A massive barrier to equal access in ecology (and more generally, all sciences) is the placement of paywalls on the scientific literature to charge readers an access fee. For anyone who hasn’t heard the term before, a paywall is basically a financial barrier to accessing a digital product like a research paper which can force individuals or institutions to pay hefty fees to read scientific knowledge.
Although there are lots of different ways to do this, this is just one, pretty reliable, method that works repeatedly for me!
And just so you know, these fees don’t usually go to the authors, the reviewers or even the wildlife research projects shared within the publications. Rather, it goes straight into the publisher’s pocket to cover the expenses of running the journal – usually, with plenty to spare!
Frustratingly, for authors to publish in open access journals, those whose publications are free for download, often cost the author a hefty sum! Not only is funding tight for getting research projects off the ground, but charging the authors to make the findings accessible, seems like a slap in the face.
At the end of the day, paywalls as they stand currently provide a large (and totally avoidable) financial barrier to people accessing current information and exciting results in wildlife conservation and research. So, what can we do about this?
It would be nice to think that changes were afoot to level the playing field and promote equality in the access and dispersal of scientific knowledge… But, until that happens, today we’re talking about ways to sneak behind the paywall, and access scientific publications for free when you’re not affiliated with an institution.
STEP ONE. GOOGLE SCHOLAR
When you’re looking for scientific publications on a particular research topic, the best place to start is Google Scholar: www.scholar.google.com where you can type in keywords and find relevant research papers on the topics.
When you find publications that might be relevant to your search, click onto them and read the abstract to be sure it’s something you’re interested in reading.
Note that at this point, if the publication is open access, you should be able to download a copy for free. And if this is the case, success! That’s a win for you – so no need to read further today…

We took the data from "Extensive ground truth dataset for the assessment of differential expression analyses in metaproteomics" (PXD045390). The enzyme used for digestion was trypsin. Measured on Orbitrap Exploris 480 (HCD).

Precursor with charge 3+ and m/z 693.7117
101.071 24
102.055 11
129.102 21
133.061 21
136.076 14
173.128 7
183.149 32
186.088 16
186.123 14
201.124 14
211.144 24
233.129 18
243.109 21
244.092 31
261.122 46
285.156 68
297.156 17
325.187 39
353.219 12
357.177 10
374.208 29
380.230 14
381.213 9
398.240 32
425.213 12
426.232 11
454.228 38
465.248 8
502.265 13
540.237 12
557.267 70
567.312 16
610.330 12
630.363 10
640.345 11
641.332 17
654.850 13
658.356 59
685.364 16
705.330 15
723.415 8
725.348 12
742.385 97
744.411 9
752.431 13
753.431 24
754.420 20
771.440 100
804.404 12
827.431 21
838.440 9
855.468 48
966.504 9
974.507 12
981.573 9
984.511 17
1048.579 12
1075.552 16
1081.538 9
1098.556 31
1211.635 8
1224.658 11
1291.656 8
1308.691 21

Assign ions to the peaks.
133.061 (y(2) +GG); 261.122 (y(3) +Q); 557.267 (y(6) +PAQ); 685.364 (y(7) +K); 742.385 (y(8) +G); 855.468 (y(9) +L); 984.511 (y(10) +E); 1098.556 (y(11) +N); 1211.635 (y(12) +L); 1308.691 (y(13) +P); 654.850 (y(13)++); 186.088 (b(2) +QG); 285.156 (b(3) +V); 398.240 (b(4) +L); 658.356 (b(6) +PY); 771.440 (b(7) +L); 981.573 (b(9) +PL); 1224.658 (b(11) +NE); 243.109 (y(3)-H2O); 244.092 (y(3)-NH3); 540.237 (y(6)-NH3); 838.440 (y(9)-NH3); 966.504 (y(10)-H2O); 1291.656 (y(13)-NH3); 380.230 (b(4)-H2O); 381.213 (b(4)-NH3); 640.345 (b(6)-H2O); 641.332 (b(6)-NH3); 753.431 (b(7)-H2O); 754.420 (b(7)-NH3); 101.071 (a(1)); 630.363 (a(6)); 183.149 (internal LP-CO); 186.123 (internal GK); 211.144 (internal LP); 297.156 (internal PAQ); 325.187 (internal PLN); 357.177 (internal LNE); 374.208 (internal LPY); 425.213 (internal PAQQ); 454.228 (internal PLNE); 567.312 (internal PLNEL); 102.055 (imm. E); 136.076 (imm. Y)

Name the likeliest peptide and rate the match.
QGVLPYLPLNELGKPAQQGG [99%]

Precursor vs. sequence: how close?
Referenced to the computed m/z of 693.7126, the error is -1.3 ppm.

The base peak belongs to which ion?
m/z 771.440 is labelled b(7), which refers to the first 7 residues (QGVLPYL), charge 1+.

STEP TWO. RESEARCH GATE
If you find the publication you’re interested in reading is inaccessible without selecting a payment option, then note the author and head to Research Gate: www.researchgate.net
Copy the name of the paper, the year and the primary author (or any combination of these) into the search bar at the top and see what comes up.
Usually, the publication in question will be one of the top hits. If not, you can search directly for the author and look through their work. Once you find the paper, there is often a link to read full text which will allow you to download a copy for free. Otherwise, you may need to request the full text. You can also send a direct message to the authors using this platform.
STEP THREE. CONTACT THE CORRESPONDING AUTHOR
If the author or the paper is nowhere to be found on Research Gate, head back to Google Scholar or wherever the link to the publication redirected you to. Here you will find the contact details for the corresponding author of the paper which you can use to contact them and request a copy.
The authors are allowed to share their work and they will likely be excited by your interest in their work! This could even spark a conversation that builds your relationship with this researcher and expands your network at the very least (or could even lead to opportunities down the track!)
Although it’s not always the simplest route, side-stepping the paywall is an important pathway for any wildlife science and conservation enthusiasts or researchers on a budget (AKA most of us!)
KEEP IN TOUCH
Get on board and subscribe for #itsawildlife updates– we send monthly emails with fresh tips and fun updates! It’s free and friendly, so what are you waiting for?